Can you keep a loved one from becoming a fraud victim after death?

On Behalf of | Apr 21, 2024 | Consumer Fraud

The potential for identity theft doesn’t end when someone dies. In fact, a lot of people take advantage of a person’s death to steal their identity and commit fraud.

This can happen within days after a person dies, when loved ones may be shocked, grieving and worrying about a multitude of other things besides protecting the deceased person’s accounts, personal information and credit. These identity thieves are known as “ghosters.”

Freezing their credit

If a loved one has passed away, it’s crucial to freeze their credit as soon as possible. To initiate a credit freeze, you’ll need to notify all three major credit bureaus (Equifax, Experion and TransUnion) so that they can mark the person as deceased in their records. You’ll need to provide a copy of the death certificate as well as identifying information like their Social Security number.

It’s still important to monitor their accounts to help ensure that no unauthorized transactions are going through. It’s also crucial to notify any entities from which they’re getting Social Security, VA, Medicaid, pension and other benefits and to be sure they’re mail is being rerouted if necessary or at least looked at.

How else can you prevent identity theft and fraud?

Ghosters generally find out about deaths by combing obituaries. This is easier than ever now with sites like that anyone can access from anywhere. Unfortunately, people often unwittingly help them by including personal information about the deceased as well as their loved ones in their obituaries. This makes it easier to defraud both the deceased and their surviving loved ones.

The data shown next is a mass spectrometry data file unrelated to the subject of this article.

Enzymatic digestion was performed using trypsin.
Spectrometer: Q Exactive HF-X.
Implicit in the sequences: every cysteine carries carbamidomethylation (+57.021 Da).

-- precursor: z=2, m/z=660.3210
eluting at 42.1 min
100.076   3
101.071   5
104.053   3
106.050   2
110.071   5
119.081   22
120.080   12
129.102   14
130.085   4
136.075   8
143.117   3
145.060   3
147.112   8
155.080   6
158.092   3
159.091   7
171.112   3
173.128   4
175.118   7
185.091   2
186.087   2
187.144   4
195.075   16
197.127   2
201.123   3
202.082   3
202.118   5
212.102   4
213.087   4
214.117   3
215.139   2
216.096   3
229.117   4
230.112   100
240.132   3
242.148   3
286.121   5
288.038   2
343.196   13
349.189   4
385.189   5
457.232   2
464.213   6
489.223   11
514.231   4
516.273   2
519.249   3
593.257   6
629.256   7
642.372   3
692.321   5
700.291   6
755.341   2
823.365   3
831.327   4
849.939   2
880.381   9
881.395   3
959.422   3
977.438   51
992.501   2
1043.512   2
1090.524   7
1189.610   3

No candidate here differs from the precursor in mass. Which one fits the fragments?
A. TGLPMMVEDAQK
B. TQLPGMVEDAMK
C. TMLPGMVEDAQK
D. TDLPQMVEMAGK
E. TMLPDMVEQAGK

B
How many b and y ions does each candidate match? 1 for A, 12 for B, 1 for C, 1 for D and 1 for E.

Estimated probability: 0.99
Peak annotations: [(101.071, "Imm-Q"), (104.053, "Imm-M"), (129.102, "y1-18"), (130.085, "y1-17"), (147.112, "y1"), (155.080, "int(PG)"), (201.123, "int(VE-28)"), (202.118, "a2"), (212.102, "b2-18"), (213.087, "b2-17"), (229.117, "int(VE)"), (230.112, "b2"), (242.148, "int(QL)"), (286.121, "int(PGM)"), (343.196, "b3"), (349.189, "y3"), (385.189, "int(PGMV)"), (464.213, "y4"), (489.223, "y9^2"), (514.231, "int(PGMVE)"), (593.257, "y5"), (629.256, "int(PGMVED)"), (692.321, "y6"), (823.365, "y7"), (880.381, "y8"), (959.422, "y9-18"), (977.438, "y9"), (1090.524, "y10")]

In addition to freezing a loved one’s credit as quickly as possible, it’s important to monitor their credit reports for a time to help ensure that nothing has slipped through. This is also important to look at if you have people who claim to be creditors contacting you about debt that is supposedly owed to them.

If a deceased loved one has been the victim of identity theft or other fraud, or if you have, find out what you can do to fight back and safeguard your family’s rights. Getting experienced guidance can help.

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